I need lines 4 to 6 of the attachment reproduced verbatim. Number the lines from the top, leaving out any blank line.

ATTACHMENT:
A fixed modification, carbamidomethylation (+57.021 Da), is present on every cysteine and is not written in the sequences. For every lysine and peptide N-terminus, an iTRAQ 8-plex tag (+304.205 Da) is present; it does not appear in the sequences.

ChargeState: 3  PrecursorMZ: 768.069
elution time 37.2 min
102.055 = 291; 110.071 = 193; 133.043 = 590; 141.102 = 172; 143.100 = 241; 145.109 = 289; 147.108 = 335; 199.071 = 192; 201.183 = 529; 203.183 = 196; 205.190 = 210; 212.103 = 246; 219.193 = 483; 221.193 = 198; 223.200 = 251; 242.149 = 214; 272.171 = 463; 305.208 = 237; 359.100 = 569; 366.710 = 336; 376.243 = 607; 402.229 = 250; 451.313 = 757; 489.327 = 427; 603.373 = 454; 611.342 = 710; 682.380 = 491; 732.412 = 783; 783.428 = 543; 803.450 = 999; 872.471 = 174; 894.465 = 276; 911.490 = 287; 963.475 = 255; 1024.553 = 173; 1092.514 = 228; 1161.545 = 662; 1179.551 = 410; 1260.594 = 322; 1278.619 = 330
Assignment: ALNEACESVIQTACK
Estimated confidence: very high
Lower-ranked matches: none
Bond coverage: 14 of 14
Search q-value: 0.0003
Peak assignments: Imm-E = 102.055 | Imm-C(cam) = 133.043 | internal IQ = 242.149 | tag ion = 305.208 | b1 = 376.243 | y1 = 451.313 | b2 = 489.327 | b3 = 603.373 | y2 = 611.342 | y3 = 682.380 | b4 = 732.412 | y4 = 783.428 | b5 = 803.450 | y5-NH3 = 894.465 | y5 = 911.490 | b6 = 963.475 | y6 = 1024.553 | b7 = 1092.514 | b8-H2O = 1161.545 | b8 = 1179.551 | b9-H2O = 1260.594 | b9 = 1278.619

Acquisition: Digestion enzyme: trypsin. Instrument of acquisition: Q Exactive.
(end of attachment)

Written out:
102.055 = 291; 110.071 = 193; 133.043 = 590; 141.102 = 172; 143.100 = 241; 145.109 = 289; 147.108 = 335; 199.071 = 192; 201.183 = 529; 203.183 = 196; 205.190 = 210; 212.103 = 246; 219.193 = 483; 221.193 = 198; 223.200 = 251; 242.149 = 214; 272.171 = 463; 305.208 = 237; 359.100 = 569; 366.710 = 336; 376.243 = 607; 402.229 = 250; 451.313 = 757; 489.327 = 427; 603.373 = 454; 611.342 = 710; 682.380 = 491; 732.412 = 783; 783.428 = 543; 803.450 = 999; 872.471 = 174; 894.465 = 276; 911.490 = 287; 963.475 = 255; 1024.553 = 173; 1092.514 = 228; 1161.545 = 662; 1179.551 = 410; 1260.594 = 322; 1278.619 = 330
Assignment: ALNEACESVIQTACK
Estimated confidence: very high